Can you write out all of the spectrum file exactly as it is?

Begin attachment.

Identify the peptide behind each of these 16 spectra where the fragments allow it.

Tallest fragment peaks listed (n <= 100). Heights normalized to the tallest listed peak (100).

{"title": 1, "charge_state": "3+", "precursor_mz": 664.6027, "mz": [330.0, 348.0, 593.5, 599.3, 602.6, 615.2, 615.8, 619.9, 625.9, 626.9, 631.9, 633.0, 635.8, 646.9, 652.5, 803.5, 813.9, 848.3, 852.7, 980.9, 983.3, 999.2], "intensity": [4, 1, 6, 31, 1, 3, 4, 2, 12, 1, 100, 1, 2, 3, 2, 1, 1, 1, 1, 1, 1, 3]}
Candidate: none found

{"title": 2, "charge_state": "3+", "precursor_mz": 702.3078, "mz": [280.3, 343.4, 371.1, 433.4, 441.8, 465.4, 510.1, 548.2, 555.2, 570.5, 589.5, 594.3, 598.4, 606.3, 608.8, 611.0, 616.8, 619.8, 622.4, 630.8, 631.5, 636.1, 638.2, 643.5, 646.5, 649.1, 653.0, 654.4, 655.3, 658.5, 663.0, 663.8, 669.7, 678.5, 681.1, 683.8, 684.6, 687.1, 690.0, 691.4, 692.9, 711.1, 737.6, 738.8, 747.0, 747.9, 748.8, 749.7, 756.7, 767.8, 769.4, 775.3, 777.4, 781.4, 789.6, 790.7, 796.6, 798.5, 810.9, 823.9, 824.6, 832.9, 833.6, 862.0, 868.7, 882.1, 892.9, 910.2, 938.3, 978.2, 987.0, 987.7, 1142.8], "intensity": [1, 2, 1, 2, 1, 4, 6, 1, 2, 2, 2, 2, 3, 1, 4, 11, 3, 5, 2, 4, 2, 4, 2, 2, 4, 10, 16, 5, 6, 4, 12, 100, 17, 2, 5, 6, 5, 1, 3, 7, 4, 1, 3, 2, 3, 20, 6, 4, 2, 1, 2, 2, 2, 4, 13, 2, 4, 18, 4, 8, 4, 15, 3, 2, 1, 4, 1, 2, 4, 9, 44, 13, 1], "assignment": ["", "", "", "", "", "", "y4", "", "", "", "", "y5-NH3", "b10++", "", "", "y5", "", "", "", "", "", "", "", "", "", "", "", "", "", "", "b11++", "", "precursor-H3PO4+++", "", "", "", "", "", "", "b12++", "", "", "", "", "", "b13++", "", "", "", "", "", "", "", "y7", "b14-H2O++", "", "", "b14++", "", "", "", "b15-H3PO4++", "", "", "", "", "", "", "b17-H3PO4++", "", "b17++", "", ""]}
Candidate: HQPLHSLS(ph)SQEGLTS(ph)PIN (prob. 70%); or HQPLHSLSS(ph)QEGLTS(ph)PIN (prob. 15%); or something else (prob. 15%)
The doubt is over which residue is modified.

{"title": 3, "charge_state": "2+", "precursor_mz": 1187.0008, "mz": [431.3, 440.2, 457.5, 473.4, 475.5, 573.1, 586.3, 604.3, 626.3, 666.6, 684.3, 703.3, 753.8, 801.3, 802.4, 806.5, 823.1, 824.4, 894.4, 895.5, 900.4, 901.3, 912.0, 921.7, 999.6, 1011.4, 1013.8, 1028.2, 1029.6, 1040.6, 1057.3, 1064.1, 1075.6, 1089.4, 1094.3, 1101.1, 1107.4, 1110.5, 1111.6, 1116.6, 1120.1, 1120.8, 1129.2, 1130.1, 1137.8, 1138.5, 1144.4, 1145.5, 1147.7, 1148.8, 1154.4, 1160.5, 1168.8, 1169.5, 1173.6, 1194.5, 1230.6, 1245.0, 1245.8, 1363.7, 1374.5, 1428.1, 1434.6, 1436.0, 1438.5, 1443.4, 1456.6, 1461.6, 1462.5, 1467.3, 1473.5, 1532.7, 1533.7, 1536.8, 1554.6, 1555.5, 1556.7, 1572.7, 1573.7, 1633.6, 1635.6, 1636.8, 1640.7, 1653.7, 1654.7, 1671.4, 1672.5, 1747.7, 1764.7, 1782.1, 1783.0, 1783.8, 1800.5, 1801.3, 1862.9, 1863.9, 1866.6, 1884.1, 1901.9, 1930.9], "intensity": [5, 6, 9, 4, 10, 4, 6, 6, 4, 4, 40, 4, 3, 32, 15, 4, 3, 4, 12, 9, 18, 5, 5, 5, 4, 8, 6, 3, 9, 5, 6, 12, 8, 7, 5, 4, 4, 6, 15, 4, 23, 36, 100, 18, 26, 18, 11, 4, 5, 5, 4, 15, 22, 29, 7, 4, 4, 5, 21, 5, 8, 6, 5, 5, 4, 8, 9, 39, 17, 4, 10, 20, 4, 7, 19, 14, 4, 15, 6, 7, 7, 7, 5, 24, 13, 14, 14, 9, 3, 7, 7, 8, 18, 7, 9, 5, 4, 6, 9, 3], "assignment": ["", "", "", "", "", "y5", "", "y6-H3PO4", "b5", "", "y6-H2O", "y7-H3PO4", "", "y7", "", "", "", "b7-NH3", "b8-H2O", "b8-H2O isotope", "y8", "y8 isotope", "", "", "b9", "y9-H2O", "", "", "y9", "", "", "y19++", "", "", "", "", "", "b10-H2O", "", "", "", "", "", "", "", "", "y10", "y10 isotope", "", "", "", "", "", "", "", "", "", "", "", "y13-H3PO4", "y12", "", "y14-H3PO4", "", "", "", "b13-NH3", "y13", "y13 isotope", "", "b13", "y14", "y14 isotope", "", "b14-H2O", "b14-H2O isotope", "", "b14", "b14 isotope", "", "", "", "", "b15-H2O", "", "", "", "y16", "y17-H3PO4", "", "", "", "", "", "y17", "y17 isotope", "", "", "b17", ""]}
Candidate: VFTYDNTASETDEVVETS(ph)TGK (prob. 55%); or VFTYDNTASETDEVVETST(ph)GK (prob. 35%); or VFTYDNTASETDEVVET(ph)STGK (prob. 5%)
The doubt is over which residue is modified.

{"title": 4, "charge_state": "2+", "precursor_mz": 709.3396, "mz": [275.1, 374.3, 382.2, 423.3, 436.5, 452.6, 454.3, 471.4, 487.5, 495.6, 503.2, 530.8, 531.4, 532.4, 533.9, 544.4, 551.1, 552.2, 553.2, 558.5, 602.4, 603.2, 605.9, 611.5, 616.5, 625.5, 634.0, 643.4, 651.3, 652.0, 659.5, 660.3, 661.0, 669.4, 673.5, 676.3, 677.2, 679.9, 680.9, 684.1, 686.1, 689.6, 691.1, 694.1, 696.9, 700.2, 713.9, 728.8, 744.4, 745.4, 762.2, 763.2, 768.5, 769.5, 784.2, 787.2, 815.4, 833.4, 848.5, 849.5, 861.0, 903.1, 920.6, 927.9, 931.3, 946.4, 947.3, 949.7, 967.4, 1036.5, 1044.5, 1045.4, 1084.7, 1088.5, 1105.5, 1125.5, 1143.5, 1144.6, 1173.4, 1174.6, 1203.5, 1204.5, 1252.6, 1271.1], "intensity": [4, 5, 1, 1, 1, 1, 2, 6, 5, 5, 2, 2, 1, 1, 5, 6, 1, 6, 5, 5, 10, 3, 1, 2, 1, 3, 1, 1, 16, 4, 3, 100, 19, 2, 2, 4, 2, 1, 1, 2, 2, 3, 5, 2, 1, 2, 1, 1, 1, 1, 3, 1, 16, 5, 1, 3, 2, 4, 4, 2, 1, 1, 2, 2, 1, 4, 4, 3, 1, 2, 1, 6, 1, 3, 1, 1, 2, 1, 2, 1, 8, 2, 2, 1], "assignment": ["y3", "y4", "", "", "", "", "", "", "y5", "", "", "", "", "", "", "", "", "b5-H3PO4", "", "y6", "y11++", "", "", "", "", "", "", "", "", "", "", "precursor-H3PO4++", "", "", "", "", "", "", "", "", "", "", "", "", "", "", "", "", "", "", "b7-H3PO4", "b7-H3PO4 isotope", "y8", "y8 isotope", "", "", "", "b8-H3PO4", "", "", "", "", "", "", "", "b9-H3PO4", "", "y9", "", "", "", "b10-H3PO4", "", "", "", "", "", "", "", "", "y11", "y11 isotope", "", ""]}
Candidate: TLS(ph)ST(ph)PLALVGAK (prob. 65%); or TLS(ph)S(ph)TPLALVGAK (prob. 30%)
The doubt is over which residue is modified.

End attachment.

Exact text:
Identify the peptide behind each of these 16 spectra where the fragments allow it.

Tallest fragment peaks listed (n <= 100). Heights normalized to the tallest listed peak (100).

{"title": 1, "charge_state": "3+", "precursor_mz": 664.6027, "mz": [330.0, 348.0, 593.5, 599.3, 602.6, 615.2, 615.8, 619.9, 625.9, 626.9, 631.9, 633.0, 635.8, 646.9, 652.5, 803.5, 813.9, 848.3, 852.7, 980.9, 983.3, 999.2], "intensity": [4, 1, 6, 31, 1, 3, 4, 2, 12, 1, 100, 1, 2, 3, 2, 1, 1, 1, 1, 1, 1, 3]}
Candidate: none found

{"title": 2, "charge_state": "3+", "precursor_mz": 702.3078, "mz": [280.3, 343.4, 371.1, 433.4, 441.8, 465.4, 510.1, 548.2, 555.2, 570.5, 589.5, 594.3, 598.4, 606.3, 608.8, 611.0, 616.8, 619.8, 622.4, 630.8, 631.5, 636.1, 638.2, 643.5, 646.5, 649.1, 653.0, 654.4, 655.3, 658.5, 663.0, 663.8, 669.7, 678.5, 681.1, 683.8, 684.6, 687.1, 690.0, 691.4, 692.9, 711.1, 737.6, 738.8, 747.0, 747.9, 748.8, 749.7, 756.7, 767.8, 769.4, 775.3, 777.4, 781.4, 789.6, 790.7, 796.6, 798.5, 810.9, 823.9, 824.6, 832.9, 833.6, 862.0, 868.7, 882.1, 892.9, 910.2, 938.3, 978.2, 987.0, 987.7, 1142.8], "intensity": [1, 2, 1, 2, 1, 4, 6, 1, 2, 2, 2, 2, 3, 1, 4, 11, 3, 5, 2, 4, 2, 4, 2, 2, 4, 10, 16, 5, 6, 4, 12, 100, 17, 2, 5, 6, 5, 1, 3, 7, 4, 1, 3, 2, 3, 20, 6, 4, 2, 1, 2, 2, 2, 4, 13, 2, 4, 18, 4, 8, 4, 15, 3, 2, 1, 4, 1, 2, 4, 9, 44, 13, 1], "assignment": ["", "", "", "", "", "", "y4", "", "", "", "", "y5-NH3", "b10++", "", "", "y5", "", "", "", "", "", "", "", "", "", "", "", "", "", "", "b11++", "", "precursor-H3PO4+++", "", "", "", "", "", "", "b12++", "", "", "", "", "", "b13++", "", "", "", "", "", "", "", "y7", "b14-H2O++", "", "", "b14++", "", "", "", "b15-H3PO4++", "", "", "", "", "", "", "b17-H3PO4++", "", "b17++", "", ""]}
Candidate: HQPLHSLS(ph)SQEGLTS(ph)PIN (prob. 70%); or HQPLHSLSS(ph)QEGLTS(ph)PIN (prob. 15%); or something else (prob. 15%)
The doubt is over which residue is modified.

{"title": 3, "charge_state": "2+", "precursor_mz": 1187.0008, "mz": [431.3, 440.2, 457.5, 473.4, 475.5, 573.1, 586.3, 604.3, 626.3, 666.6, 684.3, 703.3, 753.8, 801.3, 802.4, 806.5, 823.1, 824.4, 894.4, 895.5, 900.4, 901.3, 912.0, 921.7, 999.6, 1011.4, 1013.8, 1028.2, 1029.6, 1040.6, 1057.3, 1064.1, 1075.6, 1089.4, 1094.3, 1101.1, 1107.4, 1110.5, 1111.6, 1116.6, 1120.1, 1120.8, 1129.2, 1130.1, 1137.8, 1138.5, 1144.4, 1145.5, 1147.7, 1148.8, 1154.4, 1160.5, 1168.8, 1169.5, 1173.6, 1194.5, 1230.6, 1245.0, 1245.8, 1363.7, 1374.5, 1428.1, 1434.6, 1436.0, 1438.5, 1443.4, 1456.6, 1461.6, 1462.5, 1467.3, 1473.5, 1532.7, 1533.7, 1536.8, 1554.6, 1555.5, 1556.7, 1572.7, 1573.7, 1633.6, 1635.6, 1636.8, 1640.7, 1653.7, 1654.7, 1671.4, 1672.5, 1747.7, 1764.7, 1782.1, 1783.0, 1783.8, 1800.5, 1801.3, 1862.9, 1863.9, 1866.6, 1884.1, 1901.9, 1930.9], "intensity": [5, 6, 9, 4, 10, 4, 6, 6, 4, 4, 40, 4, 3, 32, 15, 4, 3, 4, 12, 9, 18, 5, 5, 5, 4, 8, 6, 3, 9, 5, 6, 12, 8, 7, 5, 4, 4, 6, 15, 4, 23, 36, 100, 18, 26, 18, 11, 4, 5, 5, 4, 15, 22, 29, 7, 4, 4, 5, 21, 5, 8, 6, 5, 5, 4, 8, 9, 39, 17, 4, 10, 20, 4, 7, 19, 14, 4, 15, 6, 7, 7, 7, 5, 24, 13, 14, 14, 9, 3, 7, 7, 8, 18, 7, 9, 5, 4, 6, 9, 3], "assignment": ["", "", "", "", "", "y5", "", "y6-H3PO4", "b5", "", "y6-H2O", "y7-H3PO4", "", "y7", "", "", "", "b7-NH3", "b8-H2O", "b8-H2O isotope", "y8", "y8 isotope", "", "", "b9", "y9-H2O", "", "", "y9", "", "", "y19++", "", "", "", "", "", "b10-H2O", "", "", "", "", "", "", "", "", "y10", "y10 isotope", "", "", "", "", "", "", "", "", "", "", "", "y13-H3PO4", "y12", "", "y14-H3PO4", "", "", "", "b13-NH3", "y13", "y13 isotope", "", "b13", "y14", "y14 isotope", "", "b14-H2O", "b14-H2O isotope", "", "b14", "b14 isotope", "", "", "", "", "b15-H2O", "", "", "", "y16", "y17-H3PO4", "", "", "", "", "", "y17", "y17 isotope", "", "", "b17", ""]}
Candidate: VFTYDNTASETDEVVETS(ph)TGK (prob. 55%); or VFTYDNTASETDEVVETST(ph)GK (prob. 35%); or VFTYDNTASETDEVVET(ph)STGK (prob. 5%)
The doubt is over which residue is modified.

{"title": 4, "charge_state": "2+", "precursor_mz": 709.3396, "mz": [275.1, 374.3, 382.2, 423.3, 436.5, 452.6, 454.3, 471.4, 487.5, 495.6, 503.2, 530.8, 531.4, 532.4, 533.9, 544.4, 551.1, 552.2, 553.2, 558.5, 602.4, 603.2, 605.9, 611.5, 616.5, 625.5, 634.0, 643.4, 651.3, 652.0, 659.5, 660.3, 661.0, 669.4, 673.5, 676.3, 677.2, 679.9, 680.9, 684.1, 686.1, 689.6, 691.1, 694.1, 696.9, 700.2, 713.9, 728.8, 744.4, 745.4, 762.2, 763.2, 768.5, 769.5, 784.2, 787.2, 815.4, 833.4, 848.5, 849.5, 861.0, 903.1, 920.6, 927.9, 931.3, 946.4, 947.3, 949.7, 967.4, 1036.5, 1044.5, 1045.4, 1084.7, 1088.5, 1105.5, 1125.5, 1143.5, 1144.6, 1173.4, 1174.6, 1203.5, 1204.5, 1252.6, 1271.1], "intensity": [4, 5, 1, 1, 1, 1, 2, 6, 5, 5, 2, 2, 1, 1, 5, 6, 1, 6, 5, 5, 10, 3, 1, 2, 1, 3, 1, 1, 16, 4, 3, 100, 19, 2, 2, 4, 2, 1, 1, 2, 2, 3, 5, 2, 1, 2, 1, 1, 1, 1, 3, 1, 16, 5, 1, 3, 2, 4, 4, 2, 1, 1, 2, 2, 1, 4, 4, 3, 1, 2, 1, 6, 1, 3, 1, 1, 2, 1, 2, 1, 8, 2, 2, 1], "assignment": ["y3", "y4", "", "", "", "", "", "", "y5", "", "", "", "", "", "", "", "", "b5-H3PO4", "", "y6", "y11++", "", "", "", "", "", "", "", "", "", "", "precursor-H3PO4++", "", "", "", "", "", "", "", "", "", "", "", "", "", "", "", "", "", "", "b7-H3PO4", "b7-H3PO4 isotope", "y8", "y8 isotope", "", "", "", "b8-H3PO4", "", "", "", "", "", "", "", "b9-H3PO4", "", "y9", "", "", "", "b10-H3PO4", "", "", "", "", "", "", "", "", "y11", "y11 isotope", "", ""]}
Candidate: TLS(ph)ST(ph)PLALVGAK (prob. 65%); or TLS(ph)S(ph)TPLALVGAK (prob. 30%)
The doubt is over which residue is modified.